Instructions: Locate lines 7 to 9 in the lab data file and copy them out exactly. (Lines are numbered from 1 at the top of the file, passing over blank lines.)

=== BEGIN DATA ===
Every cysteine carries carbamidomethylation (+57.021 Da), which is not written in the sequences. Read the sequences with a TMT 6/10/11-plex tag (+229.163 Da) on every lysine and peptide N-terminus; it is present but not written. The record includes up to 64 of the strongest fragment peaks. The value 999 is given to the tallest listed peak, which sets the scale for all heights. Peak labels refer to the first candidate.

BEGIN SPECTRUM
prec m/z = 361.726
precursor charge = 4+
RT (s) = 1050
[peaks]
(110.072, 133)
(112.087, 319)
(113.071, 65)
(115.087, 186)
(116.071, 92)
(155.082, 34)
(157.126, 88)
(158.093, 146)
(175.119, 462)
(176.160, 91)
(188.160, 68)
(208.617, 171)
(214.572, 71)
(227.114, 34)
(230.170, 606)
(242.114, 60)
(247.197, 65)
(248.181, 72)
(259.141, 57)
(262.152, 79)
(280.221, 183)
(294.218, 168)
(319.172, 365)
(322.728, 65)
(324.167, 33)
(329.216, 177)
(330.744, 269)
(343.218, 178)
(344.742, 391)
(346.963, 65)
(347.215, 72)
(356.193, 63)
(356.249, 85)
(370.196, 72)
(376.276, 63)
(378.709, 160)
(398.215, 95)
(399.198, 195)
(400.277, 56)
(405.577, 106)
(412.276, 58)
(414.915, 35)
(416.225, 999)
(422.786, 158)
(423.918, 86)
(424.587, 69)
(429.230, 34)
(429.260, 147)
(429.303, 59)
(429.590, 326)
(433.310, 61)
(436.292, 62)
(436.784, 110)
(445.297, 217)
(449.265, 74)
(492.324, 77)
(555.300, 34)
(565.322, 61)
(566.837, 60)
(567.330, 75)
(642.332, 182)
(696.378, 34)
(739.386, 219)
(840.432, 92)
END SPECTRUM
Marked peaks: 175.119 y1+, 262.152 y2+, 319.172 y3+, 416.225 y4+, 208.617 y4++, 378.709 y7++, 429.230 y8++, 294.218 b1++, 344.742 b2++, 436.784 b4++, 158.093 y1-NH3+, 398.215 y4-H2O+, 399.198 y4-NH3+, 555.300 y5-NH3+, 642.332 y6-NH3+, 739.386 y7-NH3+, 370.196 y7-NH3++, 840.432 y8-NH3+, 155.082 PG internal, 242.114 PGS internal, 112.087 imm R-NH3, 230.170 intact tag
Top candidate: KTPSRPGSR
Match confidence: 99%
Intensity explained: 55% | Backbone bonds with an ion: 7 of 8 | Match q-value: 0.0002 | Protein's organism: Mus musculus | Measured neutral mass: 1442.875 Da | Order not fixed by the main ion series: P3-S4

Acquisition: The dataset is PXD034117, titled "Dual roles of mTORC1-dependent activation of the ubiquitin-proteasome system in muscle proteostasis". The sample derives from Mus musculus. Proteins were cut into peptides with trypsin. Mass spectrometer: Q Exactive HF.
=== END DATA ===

(110.072, 133)
(112.087, 319)
(113.071, 65)